Credit Card Use of College Students: A Broad Review………………………………….55Alex Yue Feng Zhu, Ph.D., Visiting Research Assistant Professor, Lingnan University (Hong Kong)
AbstractUsing credit cards is an effective way for college students to learn about credit and shape their credit behavior in preparation for financial independence. However, negative outcomes are associated with unhealthy credit card use. By reviewing articles in the past 15 years, this article summarizes the factors influencing credit card use among college students, and identifies the research gaps in previous studies. The purpose of this article is to direct future studies in promoting healthy and responsible credit card use, which promotes financial wellbeing of college students.
Using donor images in marketing complex charitable financial planning instruments: An experimental test with charitable gift annuities…………………………………………65Russell N. James III, Ph.D, JD, CFP®, Professor, Texas Tech University
AbstractPrevious experimental research has demonstrated simple charitable giving decisions can be influenced by examples of another’s donation. This article uses a series of experiments to explore how the example of another’s complex donation influences interest in a complex charitable financial planning arrangement (a charitable gift annuity). The influence of an example donor varied depending upon the presence and age of the example donor image. A key factor in determining the effectiveness of an example donor image was matching the age of the participant with the age of the example donor image. When the age of the donor image was similar to (differed substantially from) the participant’s age, including the donor image generated higher (lower) interest in the complex gift as compared with the overall interest generated when including a non-donor image or no image. This effect from age matching arose through the impact on perceived similarity and identification with the example donor. The value of a donor image for increasing interest in a complex charitable financial planning instrument depends upon its ability to advance the idea that “people like me do things like this.”
Issues with the Transition Mechanism in the Actuarial Approach to Retirement Spending..…………………………………………75Ken Johnston PhD CFA, Associate Professor of Finance, Berry College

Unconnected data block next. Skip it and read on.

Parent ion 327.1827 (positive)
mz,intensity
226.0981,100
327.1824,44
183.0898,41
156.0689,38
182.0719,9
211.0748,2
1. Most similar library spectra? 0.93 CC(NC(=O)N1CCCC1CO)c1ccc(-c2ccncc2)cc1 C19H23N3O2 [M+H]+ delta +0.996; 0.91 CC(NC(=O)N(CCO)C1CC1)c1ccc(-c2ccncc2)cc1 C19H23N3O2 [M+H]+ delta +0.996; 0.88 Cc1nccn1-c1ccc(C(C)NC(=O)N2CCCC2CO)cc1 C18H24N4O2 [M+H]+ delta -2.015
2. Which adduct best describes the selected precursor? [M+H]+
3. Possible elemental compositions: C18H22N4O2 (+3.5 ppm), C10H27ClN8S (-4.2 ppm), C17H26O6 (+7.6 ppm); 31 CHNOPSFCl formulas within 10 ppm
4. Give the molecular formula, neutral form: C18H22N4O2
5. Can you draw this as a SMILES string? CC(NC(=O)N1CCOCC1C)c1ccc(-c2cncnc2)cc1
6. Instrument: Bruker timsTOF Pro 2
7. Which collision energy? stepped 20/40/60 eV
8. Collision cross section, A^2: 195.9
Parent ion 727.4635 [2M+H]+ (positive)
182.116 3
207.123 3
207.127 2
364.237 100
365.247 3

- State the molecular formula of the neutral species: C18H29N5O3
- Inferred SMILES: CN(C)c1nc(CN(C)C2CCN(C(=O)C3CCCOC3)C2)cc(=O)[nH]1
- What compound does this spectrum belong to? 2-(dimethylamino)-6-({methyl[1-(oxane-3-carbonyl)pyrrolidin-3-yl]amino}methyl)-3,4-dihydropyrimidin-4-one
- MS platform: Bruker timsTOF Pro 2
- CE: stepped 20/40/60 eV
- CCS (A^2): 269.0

John Hatem PhD, Professor of Finance, Georgia Southern University
Thomas Carnes PhD, Professor of Accounting, Berry College
Arman Kosedag PhD, Associate Professor of Finance, Berry College
This article highlights some issues with the actuarial retirement withdrawal strategy. There are potential problems with the transition mechanism (present value of an annuity calculation, PVAN) as the retiree ages. With poor initial returns, the actuarial approach does not cut spending quickly enough, due to the mathematics of the annuity formula. Additionally, spending rates can initially be too high or too low depending on the assumed discount rate, which can result in the inefficient spending down of wealth. If a future value is specified as a bequest/safety net, the minimum annual spending over the 30-year period decreases as the future value increases. The effect of a desired future value on annual spending volatility depends on whether the actual subsequent compounding rate is high or low. An increase in the desired future value results in smaller initial withdrawals, with the portfolio’s recovery dependent on future returns. As remaining longevity declines with a constant future value, large (small) positive returns as the retiree ages force the transition mechanism (PVAN) to significantly increase (not significantly increase) the annual withdrawal, thus increasing (decreasing) the standard deviation. This effect can possibly turn annual spending negative. Therefore, while the actuarial approach provides solutions to some issues, it also creates new ones.